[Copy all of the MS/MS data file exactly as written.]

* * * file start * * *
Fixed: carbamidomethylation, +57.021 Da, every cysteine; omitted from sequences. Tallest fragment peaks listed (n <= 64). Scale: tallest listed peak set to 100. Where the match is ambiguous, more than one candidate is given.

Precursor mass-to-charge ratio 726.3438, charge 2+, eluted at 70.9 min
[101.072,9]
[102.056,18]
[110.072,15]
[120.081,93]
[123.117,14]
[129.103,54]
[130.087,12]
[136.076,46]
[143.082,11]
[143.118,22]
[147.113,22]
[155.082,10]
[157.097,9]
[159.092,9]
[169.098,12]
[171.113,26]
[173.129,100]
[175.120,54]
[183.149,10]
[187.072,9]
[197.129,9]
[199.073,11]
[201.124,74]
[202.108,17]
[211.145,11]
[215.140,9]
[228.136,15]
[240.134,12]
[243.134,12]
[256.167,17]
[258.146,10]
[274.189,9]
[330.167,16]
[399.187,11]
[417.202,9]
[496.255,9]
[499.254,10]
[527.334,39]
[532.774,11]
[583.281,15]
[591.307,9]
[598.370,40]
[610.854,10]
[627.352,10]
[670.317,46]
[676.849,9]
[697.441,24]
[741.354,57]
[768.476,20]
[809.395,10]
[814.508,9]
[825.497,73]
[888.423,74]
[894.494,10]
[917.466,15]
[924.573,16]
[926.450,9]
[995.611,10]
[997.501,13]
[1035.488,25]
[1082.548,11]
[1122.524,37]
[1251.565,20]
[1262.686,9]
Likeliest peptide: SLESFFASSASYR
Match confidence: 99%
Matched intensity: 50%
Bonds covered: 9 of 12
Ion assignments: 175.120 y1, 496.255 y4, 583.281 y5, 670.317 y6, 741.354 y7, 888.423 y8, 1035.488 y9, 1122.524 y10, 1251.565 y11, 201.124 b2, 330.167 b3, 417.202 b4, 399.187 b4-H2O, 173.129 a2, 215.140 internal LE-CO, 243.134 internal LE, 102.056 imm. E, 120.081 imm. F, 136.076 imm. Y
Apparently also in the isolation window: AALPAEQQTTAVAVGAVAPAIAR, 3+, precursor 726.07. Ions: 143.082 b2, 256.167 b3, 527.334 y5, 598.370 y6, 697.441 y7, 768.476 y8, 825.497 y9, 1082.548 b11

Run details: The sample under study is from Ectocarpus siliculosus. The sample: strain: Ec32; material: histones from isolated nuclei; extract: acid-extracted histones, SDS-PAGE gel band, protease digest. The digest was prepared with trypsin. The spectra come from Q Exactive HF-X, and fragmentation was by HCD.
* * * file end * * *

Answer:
Fixed: carbamidomethylation, +57.021 Da, every cysteine; omitted from sequences. Tallest fragment peaks listed (n <= 64). Scale: tallest listed peak set to 100. Where the match is ambiguous, more than one candidate is given.

Precursor mass-to-charge ratio 726.3438, charge 2+, eluted at 70.9 min
[101.072,9]
[102.056,18]
[110.072,15]
[120.081,93]
[123.117,14]
[129.103,54]
[130.087,12]
[136.076,46]
[143.082,11]
[143.118,22]
[147.113,22]
[155.082,10]
[157.097,9]
[159.092,9]
[169.098,12]
[171.113,26]
[173.129,100]
[175.120,54]
[183.149,10]
[187.072,9]
[197.129,9]
[199.073,11]
[201.124,74]
[202.108,17]
[211.145,11]
[215.140,9]
[228.136,15]
[240.134,12]
[243.134,12]
[256.167,17]
[258.146,10]
[274.189,9]
[330.167,16]
[399.187,11]
[417.202,9]
[496.255,9]
[499.254,10]
[527.334,39]
[532.774,11]
[583.281,15]
[591.307,9]
[598.370,40]
[610.854,10]
[627.352,10]
[670.317,46]
[676.849,9]
[697.441,24]
[741.354,57]
[768.476,20]
[809.395,10]
[814.508,9]
[825.497,73]
[888.423,74]
[894.494,10]
[917.466,15]
[924.573,16]
[926.450,9]
[995.611,10]
[997.501,13]
[1035.488,25]
[1082.548,11]
[1122.524,37]
[1251.565,20]
[1262.686,9]
Likeliest peptide: SLESFFASSASYR
Match confidence: 99%
Matched intensity: 50%
Bonds covered: 9 of 12
Ion assignments: 175.120 y1, 496.255 y4, 583.281 y5, 670.317 y6, 741.354 y7, 888.423 y8, 1035.488 y9, 1122.524 y10, 1251.565 y11, 201.124 b2, 330.167 b3, 417.202 b4, 399.187 b4-H2O, 173.129 a2, 215.140 internal LE-CO, 243.134 internal LE, 102.056 imm. E, 120.081 imm. F, 136.076 imm. Y
Apparently also in the isolation window: AALPAEQQTTAVAVGAVAPAIAR, 3+, precursor 726.07. Ions: 143.082 b2, 256.167 b3, 527.334 y5, 598.370 y6, 697.441 y7, 768.476 y8, 825.497 y9, 1082.548 b11

Run details: The sample under study is from Ectocarpus siliculosus. The sample: strain: Ec32; material: histones from isolated nuclei; extract: acid-extracted histones, SDS-PAGE gel band, protease digest. The digest was prepared with trypsin. The spectra come from Q Exactive HF-X, and fragmentation was by HCD.